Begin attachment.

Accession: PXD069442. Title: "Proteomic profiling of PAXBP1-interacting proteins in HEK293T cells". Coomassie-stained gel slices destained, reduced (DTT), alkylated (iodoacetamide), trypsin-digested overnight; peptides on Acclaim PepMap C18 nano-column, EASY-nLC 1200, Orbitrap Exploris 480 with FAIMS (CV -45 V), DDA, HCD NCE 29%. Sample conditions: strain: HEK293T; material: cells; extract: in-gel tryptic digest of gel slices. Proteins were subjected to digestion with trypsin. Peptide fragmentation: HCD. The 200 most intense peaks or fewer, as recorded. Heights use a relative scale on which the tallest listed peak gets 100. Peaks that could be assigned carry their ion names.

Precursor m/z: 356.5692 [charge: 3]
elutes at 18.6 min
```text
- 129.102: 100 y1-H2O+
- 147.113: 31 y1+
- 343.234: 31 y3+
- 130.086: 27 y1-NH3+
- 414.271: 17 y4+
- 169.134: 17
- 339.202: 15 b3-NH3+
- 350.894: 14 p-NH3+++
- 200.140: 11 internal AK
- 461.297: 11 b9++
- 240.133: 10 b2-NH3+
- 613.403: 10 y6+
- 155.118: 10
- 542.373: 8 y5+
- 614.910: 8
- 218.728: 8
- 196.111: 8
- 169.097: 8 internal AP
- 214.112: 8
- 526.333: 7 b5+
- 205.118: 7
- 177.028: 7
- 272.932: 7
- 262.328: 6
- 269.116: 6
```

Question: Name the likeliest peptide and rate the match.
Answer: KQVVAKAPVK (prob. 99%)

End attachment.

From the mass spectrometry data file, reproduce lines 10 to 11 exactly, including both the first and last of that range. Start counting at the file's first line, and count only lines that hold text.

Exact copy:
- 169.134: 17
- 339.202: 15 b3-NH3+